Madison rang the bell and waited for Mr. Black. His car was in the driveway, so she was pretty sure he was home. The door opened and he smiled at her. “Back again, I see. Come in, come in.”

Madison entered the home and observed that Mr. Black was wearing shoes in the house, so she left hers on. She followed him into his study. “Judy isn’t here?” she asked.

“It does seem that she’s a fixture in this room, doesn’t it,” he said with a chuckle. “No, it’s just you and me this afternoon. Can I get you something? Water? Coffee? Tea?”

“Nothing like that, thank you,” Madison said, shrugging off her jacket and settling into her usual chair. Mr. Black sat across from her. She handed him her story, which she had bound into a plastic report cover. “I was wondering if you could confirm or deny the information in this story I’ve written.”

He raised his eyebrows and took the plastic binder from her. He retrieved his reading glasses from his breast pocket and started reading. Madison watched his face for a reaction. As he read, she saw a mix of expressions, from surprise to apparent amusement. There was a lot of smirking. She felt nervous and tried to focus on her breathing to stay calm. When he finished the last page, he flipped back to the beginning and started reading again. Madison waited.

“Will you excuse me a moment?” he asked. “I need to visit the loo.”

Madison smiled. “Of course.”

She sat back in her chair and looked around the room as she waited for him to return. She noticed he had a new notebook on his desk, exactly the same as the one in her hands. A few minutes passed.

“That’s quite a story,” he said as he came back into the room and returned to his chair. “You are a talented writer.”

“Thank you,” she said.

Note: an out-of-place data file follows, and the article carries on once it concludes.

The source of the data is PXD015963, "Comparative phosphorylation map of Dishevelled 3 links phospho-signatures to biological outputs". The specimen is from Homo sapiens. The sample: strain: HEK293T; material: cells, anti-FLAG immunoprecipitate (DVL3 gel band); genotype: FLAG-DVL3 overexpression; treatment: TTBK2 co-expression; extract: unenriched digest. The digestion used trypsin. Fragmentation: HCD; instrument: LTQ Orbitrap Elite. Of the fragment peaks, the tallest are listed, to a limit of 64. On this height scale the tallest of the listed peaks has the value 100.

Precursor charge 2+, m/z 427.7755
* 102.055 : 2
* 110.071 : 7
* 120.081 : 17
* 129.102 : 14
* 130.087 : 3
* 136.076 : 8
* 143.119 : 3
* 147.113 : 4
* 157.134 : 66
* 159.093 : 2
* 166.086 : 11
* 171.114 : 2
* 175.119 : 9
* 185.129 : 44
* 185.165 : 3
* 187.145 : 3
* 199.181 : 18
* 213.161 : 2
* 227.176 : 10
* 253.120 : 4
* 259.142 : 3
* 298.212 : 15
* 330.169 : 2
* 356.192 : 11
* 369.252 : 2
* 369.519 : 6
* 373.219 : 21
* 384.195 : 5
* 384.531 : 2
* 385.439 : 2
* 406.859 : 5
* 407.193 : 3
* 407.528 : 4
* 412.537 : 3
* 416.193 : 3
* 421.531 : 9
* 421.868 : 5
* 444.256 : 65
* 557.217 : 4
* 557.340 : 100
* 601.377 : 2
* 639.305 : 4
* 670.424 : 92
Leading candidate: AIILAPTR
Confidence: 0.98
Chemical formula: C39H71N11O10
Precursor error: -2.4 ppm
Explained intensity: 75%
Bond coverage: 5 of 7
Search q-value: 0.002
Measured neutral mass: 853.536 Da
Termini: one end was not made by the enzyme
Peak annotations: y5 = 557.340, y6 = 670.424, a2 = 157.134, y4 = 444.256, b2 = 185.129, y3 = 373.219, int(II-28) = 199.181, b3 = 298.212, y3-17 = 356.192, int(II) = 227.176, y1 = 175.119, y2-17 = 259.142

“So…” he said, apparently waiting for Madison to take the lead.

“So,” she replied. “Do you care to confirm or deny the facts as presented?”

“I never said the Red Cross was a customer of the company. They were simply an example of the sorts of NGOs we work with,” he said.

“I thought you might say that. I stand by my reporting on that one. I have my notes, and they reflect events the way I described them. Is that the only thing you are denying?”

“Well I have no idea about most of what you’ve written here,” he said. “Who is this government source you’ve found? They seem to have quite an imaginative story to tell.”

“I obviously cannot reveal my sources, Mr. Wagner. Do you think this is my first day as a reporter?” she teased.

“Oh, I think we are well beyond your first day, Miss Johnson.”

“So you cannot confirm that SDIO placed nuclear weapons in orbit?” she asked.

“I was at the EPA in the 1990s, Miss Johnson. How could I possibly know what the SDIO was up to?”

Madison smiled. “I understand that you don’t have first-hand knowledge. I was wondering if the story as I presented it comports with your current understanding of the events of that time.”

He smiled broadly. “Comports. You have the most wonderful vocabulary.”

“That isn’t anything like an answer to my question, Mr. Wagner.”

“No, I suppose it isn’t.” He smiled but said nothing further.

“So you aren’t denying it?” she asked.

“Miss Johnson, I’m a lawyer by trade. You aren’t going to trick me into saying something I have no intention of saying. I obviously can neither confirm nor deny something about which I know less than nothing.”

“I see,” she said. The two stared at each other in silence awhile. Madison hoped that if she waited long enough, he would feel compelled to say something else. She was right.

“Tell you what,” he said. “I still know quite a few people back in D.C. I’ll make a few calls. Talk to my superiors at CLP. See if I can’t find someone with the information you’re looking for. Would that be helpful?”

“That would be so helpful, actually,” Madison said. “How long do you think that would take? Obviously, we’re on a bit of a clock here.”

“Shouldn’t take long,” he said. “A day or two.”

Madison stood and put on her jacked. “Excellent. I trust that you know how to reach me?” she asked.

“We do,” he replied, as they walked back toward the door. “Thank you so much for stopping by,” he said. “It’s always a pleasure talking with you.”

Madison laughed. “You, sir, are full of shit. But thank you for your hospitality. And give my regards to Judy,” she said.

“I will,” he replied, closing the door behind her.

Madison pulled her phone from her pocket. It reported several missed calls from Lucas. She checked her voicemail, but there were no messages. Once she was settled in her car, she tried calling him back. There was no answer.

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